Next up was Pop (1803-A 14th St.), yet another store that was in no way vintage. However, I was doing well on my quest for Valentine’s presents, so things were still good. Pop was very different from the previous two stores we had been in. It mainly sold original clothing creations by the owner and a few other clothing items and accessories from a variety of other retailers. But even though there were some good finds, nothing seemed to be calling our names, so we were once again on our way.

Pulp (1805-1/2 14th St.) was by far one of the coolest stores we visited. The paper and card store also carried a variety of funny gifts, some chic and others kitschy (yet all in good fun), and it had something for everyone. There was, of course, a gigantic selection of Valentine-themed cards and gifts, some naughty and others nice. The store also boasted enough journals and art books to fence in all of D.C. However, I was more drawn to the collection of magnets and ended up selecting a few Bush-bashing ones for my dad. When I was finished purchasing my items and patting myself on the back for doing such a good job gift shopping, we bundled up to make the long trek back to U Street, where we would finally arrive at vintage store heaven.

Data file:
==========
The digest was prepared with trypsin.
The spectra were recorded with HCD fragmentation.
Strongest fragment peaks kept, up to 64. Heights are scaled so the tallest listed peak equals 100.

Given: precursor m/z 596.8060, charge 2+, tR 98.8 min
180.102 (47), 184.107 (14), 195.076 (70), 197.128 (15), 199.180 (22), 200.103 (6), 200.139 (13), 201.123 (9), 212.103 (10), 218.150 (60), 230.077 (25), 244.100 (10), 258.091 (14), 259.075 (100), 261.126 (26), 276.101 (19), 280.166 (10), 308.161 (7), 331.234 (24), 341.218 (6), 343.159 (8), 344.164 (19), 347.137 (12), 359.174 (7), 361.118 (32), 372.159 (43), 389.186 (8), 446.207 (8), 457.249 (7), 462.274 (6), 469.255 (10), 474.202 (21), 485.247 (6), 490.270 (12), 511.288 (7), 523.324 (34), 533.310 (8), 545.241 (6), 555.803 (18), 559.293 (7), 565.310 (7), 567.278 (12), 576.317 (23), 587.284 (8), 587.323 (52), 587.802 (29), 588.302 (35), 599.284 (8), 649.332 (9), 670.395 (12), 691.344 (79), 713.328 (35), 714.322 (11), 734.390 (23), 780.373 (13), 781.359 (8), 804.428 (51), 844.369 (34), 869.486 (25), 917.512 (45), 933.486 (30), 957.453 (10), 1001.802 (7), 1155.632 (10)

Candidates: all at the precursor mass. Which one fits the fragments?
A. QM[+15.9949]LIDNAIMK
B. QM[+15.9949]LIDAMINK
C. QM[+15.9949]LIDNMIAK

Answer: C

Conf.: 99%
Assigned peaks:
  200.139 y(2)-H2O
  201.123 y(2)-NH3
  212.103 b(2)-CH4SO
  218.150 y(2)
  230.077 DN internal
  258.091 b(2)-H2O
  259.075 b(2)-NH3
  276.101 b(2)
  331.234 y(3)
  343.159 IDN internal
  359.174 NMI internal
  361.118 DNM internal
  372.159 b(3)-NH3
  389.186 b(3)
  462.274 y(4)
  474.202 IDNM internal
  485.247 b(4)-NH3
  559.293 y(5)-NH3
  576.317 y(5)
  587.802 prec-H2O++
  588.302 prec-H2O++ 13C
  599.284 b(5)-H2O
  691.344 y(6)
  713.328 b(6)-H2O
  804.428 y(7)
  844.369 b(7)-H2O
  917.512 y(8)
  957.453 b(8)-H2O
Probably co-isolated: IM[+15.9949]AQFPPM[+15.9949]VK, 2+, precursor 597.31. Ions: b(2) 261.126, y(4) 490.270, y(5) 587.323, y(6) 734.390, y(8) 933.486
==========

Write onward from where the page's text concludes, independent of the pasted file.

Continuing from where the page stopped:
Once we had staggered through the poorly shoveled portions of U Street, we arrived at Habitat (1570 U St.), a very small vintage shop. After wiping our feet, we entered the one-room store and leafed through the articles of clothing up for sale. I soon began to realize that even though there were some very nice items, the prices were a little too steep; I’m more of a Goodwill girl anyways. But Tara was in her glory, so I inquisitively glanced through a jewelry display along one of the walls while I waited for her. However, it soon became obvious that it was time to leave when I clumsily knocked something down and was subjected to the evil glare of the salesperson.